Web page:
The Lady In Red occupies a unique place in New World Pictures history. Thematically, it’s part of the string of female-driven crime pictures that Roger Corman began with Bloody Mama but it arrived much later than the other films in that group. Despite having the requisite amounts of action and sex, it’s actually much more interested in drama and feminist themes (the latter were always featured in Corman’s girl-gangster movies but rarely as upfront as they are presented here). In fact, you could say that this film is actually an indie flick disguised as an exploitation vehicle.
A key part of the film’s unique nature lies in a smart, skillfully rendered script by John Sayles right before he began his indie filmmaking career. The story focuses itself around the travails of Polly Franklin (Pamela Sue Martin), a Hollywood-obsessed farm girl who runs away from her abusive religious nut father during the 1930’s to find her dreams in the big city. Unfortunately, what she finds is poverty, slave-labor work and a society that treats women like second-class citizens.
After dead-end gigs in a sewing mill and a dance hall, Polly winds up in jail. Head guard Tiny Alice (a pre-Porky’s Nancy Parsons) leans on Polly when her only friend becomes ill and arranges for Polly to work in a bordello to help pay for her care. Polly makes the best of her predicament, even making the occasional friend like hired gun Turk (an uncredited Robert Forster). The bordello eventually closes but Polly continues to work for its former madam, immigrant Anna Sage (Louise Fletcher), when she opens a diner. At that point, Polly falls for a customer who just happens to be John Dillinger (Robert Conrad) – and the tragedy that follows makes her realize she must get tough to get ahead in life.
As the above synopsis indicates, The Lady In Red is more of a character study than an exploitation vehicle. There are period scenes of gunplay and some casual nudity but they’re never really dwelt upon. Instead, the focus is Polly’s journey from a preyed-upon innocent to a resourceful, independent woman who is strong enough to fight for what she deserves. Along the way, Sayles explores the different ways that different women cope with the troubles caused by men and the relationships that they form with each other as they try to get by a male-dominated world. He also keeps the material from getting dull by keeping the scenes short, focused and filled with snappy dialogue.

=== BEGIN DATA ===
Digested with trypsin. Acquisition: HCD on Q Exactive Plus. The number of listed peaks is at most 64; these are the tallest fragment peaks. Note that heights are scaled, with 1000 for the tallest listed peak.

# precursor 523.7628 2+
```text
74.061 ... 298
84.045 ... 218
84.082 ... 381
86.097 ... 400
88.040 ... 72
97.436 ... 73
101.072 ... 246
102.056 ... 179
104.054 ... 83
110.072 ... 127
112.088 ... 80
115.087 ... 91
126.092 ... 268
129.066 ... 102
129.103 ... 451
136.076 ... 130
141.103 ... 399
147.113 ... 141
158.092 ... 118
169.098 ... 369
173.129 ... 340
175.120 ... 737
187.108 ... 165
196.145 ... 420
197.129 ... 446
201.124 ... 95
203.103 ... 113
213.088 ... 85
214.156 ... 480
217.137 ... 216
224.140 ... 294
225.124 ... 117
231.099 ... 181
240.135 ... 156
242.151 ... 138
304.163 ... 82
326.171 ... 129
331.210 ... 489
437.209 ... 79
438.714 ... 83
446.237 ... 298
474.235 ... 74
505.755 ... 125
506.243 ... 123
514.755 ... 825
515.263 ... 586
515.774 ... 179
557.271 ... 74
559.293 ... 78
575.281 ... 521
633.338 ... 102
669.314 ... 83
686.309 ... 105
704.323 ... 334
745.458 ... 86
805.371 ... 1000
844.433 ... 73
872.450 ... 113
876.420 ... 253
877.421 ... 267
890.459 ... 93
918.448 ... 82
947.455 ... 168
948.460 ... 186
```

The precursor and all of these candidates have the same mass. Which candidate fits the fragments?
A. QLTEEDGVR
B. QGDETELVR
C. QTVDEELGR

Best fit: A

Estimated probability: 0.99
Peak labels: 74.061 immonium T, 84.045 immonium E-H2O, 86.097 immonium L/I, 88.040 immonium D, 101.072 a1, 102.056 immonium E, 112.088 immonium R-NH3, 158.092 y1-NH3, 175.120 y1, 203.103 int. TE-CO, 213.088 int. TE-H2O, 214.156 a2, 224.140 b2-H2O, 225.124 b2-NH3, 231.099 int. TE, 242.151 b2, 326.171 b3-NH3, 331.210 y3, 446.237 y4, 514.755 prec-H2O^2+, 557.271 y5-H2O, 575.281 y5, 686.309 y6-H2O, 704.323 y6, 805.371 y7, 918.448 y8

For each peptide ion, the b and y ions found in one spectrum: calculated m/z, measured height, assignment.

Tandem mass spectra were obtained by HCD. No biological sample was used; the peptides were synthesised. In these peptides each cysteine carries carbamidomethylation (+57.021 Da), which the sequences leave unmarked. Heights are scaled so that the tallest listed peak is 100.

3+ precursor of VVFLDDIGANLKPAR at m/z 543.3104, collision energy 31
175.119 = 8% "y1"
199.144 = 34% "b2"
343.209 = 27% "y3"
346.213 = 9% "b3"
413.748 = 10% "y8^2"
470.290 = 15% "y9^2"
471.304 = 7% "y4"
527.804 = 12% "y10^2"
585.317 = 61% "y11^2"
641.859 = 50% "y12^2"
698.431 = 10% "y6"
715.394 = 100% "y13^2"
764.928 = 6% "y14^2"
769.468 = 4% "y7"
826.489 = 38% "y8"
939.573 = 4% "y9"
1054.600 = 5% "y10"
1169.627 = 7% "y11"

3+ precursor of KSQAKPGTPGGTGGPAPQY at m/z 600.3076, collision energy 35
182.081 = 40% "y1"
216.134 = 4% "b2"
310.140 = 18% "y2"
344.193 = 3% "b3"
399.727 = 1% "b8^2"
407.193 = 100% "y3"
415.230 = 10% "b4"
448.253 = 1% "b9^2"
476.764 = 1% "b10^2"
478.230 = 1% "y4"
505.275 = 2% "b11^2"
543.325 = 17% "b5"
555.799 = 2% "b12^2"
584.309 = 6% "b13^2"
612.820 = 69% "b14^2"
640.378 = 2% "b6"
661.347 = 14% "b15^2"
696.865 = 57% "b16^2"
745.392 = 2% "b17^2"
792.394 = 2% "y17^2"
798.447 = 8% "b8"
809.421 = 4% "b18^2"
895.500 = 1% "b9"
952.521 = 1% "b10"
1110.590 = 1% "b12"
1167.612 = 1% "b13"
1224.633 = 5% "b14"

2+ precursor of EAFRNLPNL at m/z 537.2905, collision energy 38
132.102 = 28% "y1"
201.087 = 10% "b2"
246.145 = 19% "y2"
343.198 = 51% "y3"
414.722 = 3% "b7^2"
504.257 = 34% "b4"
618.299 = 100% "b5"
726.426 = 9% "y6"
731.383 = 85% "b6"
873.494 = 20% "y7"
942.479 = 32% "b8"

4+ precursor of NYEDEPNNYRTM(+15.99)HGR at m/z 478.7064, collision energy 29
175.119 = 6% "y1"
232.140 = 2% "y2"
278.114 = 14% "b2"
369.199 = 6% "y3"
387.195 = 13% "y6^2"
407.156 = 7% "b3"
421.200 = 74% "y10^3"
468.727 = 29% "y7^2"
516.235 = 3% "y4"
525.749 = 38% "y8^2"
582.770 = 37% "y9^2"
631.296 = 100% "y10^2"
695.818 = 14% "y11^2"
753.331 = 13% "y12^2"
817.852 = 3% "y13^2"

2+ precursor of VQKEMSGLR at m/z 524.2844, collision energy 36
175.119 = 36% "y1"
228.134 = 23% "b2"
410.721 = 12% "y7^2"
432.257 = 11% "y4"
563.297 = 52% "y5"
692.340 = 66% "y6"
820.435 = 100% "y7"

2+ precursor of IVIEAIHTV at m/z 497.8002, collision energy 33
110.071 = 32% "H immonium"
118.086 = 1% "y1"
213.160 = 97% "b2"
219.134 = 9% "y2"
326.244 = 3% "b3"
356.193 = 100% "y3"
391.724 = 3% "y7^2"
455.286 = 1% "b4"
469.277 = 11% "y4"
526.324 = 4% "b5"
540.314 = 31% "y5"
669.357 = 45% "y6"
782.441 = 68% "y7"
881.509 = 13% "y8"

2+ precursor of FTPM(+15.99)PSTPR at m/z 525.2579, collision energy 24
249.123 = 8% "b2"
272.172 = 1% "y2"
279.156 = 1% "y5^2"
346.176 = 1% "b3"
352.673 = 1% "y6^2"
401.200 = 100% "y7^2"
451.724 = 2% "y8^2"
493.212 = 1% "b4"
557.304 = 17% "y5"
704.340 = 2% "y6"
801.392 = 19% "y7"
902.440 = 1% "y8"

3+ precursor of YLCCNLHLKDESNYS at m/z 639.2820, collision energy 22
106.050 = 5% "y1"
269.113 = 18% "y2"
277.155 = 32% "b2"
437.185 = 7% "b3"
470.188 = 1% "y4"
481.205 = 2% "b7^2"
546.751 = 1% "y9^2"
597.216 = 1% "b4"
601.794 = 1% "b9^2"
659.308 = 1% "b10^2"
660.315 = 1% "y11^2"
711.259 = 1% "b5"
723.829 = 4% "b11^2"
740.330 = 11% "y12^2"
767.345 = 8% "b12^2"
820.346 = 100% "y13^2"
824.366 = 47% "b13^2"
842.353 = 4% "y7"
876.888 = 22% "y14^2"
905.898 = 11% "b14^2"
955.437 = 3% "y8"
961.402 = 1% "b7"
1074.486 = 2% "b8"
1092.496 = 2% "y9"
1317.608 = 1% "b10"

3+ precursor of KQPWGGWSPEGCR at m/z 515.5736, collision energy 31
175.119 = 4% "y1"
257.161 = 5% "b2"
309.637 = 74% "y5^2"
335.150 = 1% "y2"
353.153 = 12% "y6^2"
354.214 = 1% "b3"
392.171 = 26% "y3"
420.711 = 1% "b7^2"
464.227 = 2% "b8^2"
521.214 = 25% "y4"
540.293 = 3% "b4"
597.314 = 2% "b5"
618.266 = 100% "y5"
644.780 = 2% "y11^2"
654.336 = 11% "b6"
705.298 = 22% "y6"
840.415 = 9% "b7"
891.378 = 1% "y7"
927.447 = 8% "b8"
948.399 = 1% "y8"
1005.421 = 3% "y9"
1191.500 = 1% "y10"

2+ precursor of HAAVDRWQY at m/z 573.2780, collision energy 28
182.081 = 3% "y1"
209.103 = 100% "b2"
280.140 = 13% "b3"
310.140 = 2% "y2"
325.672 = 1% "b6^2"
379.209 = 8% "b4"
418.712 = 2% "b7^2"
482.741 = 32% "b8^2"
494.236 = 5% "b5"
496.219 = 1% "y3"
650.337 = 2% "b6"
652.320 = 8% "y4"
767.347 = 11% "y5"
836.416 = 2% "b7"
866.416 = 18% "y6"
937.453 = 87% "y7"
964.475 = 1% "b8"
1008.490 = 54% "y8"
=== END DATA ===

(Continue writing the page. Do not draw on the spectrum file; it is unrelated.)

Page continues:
The Lady In Red also boasts a strong cast of familiar faces who clearly enjoy getting to work with quality material. Martin is almost shockingly good as the heroine, giving a natural, relaxed performance and conveying the character’s growth in a believable, sympathetic style. Fletcher is also quite good as a character who is essentially the polar opposite of Polly, a woman who has allowed her misfortunes to make her predatory and calculating (she gets a great, bitter monologue about her travails as a young immigrant). Conrad offers macho charm in his extended cameo as Dillinger while Parsons steals just about every scene, giving her character a sadistic glee that makes her real hiss-worthy villain (that said, Christopher Lloyd gives her a run for the money with his turn as a sadistic mobster). Keep an eye out for Forster: he only gets three scenes but he carries them with the easy grace of a pro.
Finally, the film is helmed with unobtrusive flair by editor-turned-director Lewis Teague. He captures the period flair nicely with spot-on costumes and production design, not to mention a flavorful James Horner score that amusingly uses the theme song from 42nd Street as its main motif. He gets consistently strong performances from both his main players and the background cast, giving them plenty of room to do justice to Sayles’ script while he keeps the scenes rolling at a nice clip. When the action scenes come, they’re constructed with the rhythm and punch you’d expect from a former editor.
In short, The Lady In Red is a sleeper that deserves more notice. It’s also the kind of Corman flick that could win over film fans who don’t normally go for drive-in fare.